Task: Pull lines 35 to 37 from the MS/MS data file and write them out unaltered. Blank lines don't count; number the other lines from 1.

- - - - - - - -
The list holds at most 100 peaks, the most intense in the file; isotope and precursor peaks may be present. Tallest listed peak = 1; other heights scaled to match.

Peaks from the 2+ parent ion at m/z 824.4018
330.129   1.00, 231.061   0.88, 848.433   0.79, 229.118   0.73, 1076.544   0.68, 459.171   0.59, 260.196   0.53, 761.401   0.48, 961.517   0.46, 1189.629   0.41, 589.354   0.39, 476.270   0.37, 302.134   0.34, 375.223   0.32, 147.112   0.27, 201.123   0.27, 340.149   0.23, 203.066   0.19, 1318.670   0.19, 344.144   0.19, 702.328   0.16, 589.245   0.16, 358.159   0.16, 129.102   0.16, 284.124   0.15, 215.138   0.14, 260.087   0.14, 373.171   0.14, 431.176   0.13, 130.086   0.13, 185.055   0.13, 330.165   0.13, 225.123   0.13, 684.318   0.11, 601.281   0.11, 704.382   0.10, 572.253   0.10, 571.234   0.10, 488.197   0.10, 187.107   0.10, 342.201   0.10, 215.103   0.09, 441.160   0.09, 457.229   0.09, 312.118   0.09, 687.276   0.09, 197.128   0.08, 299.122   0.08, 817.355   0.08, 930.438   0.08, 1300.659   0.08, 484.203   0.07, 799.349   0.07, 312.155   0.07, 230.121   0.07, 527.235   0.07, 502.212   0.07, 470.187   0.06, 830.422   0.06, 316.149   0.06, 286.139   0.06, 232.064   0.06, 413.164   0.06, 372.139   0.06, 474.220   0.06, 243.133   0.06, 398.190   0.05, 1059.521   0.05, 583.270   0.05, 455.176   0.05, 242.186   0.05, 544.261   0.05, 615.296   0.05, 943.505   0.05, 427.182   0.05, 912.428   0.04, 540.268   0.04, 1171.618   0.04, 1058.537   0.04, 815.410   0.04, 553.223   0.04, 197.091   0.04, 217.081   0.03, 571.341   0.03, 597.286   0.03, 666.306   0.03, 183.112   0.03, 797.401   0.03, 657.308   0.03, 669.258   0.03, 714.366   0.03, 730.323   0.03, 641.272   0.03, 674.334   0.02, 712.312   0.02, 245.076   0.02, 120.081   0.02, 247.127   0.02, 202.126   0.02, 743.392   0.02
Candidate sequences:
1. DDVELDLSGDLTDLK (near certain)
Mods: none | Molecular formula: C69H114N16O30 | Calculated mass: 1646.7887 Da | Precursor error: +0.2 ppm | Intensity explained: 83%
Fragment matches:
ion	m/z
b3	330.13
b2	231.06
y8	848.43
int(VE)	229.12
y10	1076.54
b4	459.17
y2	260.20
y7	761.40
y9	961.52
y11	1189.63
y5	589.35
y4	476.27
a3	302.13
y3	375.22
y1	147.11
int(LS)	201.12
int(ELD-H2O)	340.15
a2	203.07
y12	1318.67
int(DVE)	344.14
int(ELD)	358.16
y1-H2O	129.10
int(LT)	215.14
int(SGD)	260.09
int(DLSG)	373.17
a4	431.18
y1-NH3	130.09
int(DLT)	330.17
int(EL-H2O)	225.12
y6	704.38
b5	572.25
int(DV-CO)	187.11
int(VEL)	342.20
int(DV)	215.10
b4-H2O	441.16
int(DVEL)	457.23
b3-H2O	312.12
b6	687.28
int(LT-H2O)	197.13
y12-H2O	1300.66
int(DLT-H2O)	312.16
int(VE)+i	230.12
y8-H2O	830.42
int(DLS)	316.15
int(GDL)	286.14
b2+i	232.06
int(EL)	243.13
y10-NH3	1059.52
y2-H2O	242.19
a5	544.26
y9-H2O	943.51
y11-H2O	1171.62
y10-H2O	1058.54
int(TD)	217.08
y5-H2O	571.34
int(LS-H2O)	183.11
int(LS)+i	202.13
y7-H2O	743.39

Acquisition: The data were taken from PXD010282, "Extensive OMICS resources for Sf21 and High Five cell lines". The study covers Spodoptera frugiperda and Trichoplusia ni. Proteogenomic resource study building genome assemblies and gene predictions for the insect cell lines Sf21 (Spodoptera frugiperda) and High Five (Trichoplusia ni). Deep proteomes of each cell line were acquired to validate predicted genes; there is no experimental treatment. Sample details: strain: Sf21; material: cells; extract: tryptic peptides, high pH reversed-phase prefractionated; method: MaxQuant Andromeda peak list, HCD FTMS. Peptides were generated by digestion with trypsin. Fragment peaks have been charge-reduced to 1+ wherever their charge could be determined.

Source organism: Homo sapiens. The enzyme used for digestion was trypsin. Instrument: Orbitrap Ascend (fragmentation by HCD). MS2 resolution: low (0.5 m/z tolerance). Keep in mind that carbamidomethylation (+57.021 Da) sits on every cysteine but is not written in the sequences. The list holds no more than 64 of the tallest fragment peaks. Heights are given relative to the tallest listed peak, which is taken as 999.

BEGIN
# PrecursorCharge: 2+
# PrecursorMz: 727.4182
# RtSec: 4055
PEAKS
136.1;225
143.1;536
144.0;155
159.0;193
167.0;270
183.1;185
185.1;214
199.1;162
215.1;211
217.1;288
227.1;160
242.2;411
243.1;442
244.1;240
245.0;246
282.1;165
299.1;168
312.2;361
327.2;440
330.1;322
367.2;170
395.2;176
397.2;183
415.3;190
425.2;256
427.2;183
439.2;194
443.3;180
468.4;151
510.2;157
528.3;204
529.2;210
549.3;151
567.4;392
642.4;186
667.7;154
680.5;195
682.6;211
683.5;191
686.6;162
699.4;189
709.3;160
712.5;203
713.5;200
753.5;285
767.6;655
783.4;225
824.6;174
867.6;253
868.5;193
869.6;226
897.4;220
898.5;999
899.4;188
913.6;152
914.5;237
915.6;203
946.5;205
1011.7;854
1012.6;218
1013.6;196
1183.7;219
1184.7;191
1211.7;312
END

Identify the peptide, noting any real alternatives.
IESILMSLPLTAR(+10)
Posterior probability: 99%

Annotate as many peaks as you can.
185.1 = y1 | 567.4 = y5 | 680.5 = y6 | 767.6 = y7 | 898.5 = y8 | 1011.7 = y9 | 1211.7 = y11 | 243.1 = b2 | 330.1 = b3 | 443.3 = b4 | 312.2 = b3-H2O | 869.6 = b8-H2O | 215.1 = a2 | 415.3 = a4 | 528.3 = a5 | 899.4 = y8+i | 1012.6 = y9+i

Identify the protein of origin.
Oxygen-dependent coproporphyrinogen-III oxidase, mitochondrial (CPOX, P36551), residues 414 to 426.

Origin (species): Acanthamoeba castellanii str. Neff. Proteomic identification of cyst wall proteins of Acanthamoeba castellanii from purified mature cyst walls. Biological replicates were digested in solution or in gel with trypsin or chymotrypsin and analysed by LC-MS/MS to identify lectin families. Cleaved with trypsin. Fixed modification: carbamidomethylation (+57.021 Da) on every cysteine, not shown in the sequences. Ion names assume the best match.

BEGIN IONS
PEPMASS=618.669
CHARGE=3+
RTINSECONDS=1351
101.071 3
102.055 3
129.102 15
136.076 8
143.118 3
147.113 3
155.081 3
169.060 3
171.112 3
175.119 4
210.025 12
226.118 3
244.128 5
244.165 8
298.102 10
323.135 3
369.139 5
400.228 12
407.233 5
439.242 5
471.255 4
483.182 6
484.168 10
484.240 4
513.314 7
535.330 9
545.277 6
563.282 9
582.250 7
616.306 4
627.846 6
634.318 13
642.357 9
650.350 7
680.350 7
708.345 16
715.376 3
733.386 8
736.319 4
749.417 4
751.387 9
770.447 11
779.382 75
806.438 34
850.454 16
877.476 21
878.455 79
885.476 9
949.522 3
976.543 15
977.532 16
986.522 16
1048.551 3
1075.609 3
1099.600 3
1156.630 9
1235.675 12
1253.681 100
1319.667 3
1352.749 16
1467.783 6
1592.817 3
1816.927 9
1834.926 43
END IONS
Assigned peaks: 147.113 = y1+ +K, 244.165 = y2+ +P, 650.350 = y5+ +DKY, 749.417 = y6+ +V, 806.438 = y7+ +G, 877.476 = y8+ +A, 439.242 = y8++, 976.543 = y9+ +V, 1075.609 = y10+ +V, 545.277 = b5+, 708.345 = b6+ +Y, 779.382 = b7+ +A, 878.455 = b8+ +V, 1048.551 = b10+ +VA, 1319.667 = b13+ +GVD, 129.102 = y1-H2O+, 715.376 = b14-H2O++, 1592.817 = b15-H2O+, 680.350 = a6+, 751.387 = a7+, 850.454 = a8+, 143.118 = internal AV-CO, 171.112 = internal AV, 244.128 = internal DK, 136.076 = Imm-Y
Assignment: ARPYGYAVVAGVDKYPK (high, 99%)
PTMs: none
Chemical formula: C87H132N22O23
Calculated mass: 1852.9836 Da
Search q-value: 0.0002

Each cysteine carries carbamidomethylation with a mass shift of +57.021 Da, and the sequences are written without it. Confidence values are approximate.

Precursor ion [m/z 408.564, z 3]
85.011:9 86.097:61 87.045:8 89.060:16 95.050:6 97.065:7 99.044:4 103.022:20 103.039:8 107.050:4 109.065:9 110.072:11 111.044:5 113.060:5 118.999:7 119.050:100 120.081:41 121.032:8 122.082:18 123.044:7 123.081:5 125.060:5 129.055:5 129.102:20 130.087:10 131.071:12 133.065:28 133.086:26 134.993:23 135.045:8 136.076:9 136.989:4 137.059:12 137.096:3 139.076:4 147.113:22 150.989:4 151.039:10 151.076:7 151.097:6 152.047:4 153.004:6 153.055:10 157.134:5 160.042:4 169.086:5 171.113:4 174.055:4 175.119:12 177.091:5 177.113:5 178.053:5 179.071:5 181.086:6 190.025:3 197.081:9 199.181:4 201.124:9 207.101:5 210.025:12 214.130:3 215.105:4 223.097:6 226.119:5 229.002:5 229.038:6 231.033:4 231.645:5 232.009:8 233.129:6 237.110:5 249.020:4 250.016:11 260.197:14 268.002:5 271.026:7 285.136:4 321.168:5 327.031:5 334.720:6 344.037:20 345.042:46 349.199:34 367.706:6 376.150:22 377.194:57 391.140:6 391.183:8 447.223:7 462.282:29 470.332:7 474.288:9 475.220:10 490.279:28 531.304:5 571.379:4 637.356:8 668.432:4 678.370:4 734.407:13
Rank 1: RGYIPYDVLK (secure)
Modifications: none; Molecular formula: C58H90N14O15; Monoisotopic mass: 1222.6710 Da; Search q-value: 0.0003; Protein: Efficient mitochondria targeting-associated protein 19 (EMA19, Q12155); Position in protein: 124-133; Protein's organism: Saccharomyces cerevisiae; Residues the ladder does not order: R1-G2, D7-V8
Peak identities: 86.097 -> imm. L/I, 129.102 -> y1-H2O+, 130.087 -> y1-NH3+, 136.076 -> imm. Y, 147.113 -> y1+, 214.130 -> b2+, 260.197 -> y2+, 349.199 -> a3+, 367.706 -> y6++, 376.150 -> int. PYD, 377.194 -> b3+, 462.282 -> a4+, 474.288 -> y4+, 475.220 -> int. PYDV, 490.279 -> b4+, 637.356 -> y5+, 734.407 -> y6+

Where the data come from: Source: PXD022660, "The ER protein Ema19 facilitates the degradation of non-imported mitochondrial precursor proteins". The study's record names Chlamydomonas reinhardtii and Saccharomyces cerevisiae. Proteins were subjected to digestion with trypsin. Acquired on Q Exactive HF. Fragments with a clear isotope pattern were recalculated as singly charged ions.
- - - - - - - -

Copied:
y1-NH3	130.09
int(DLT)	330.17
int(EL-H2O)	225.12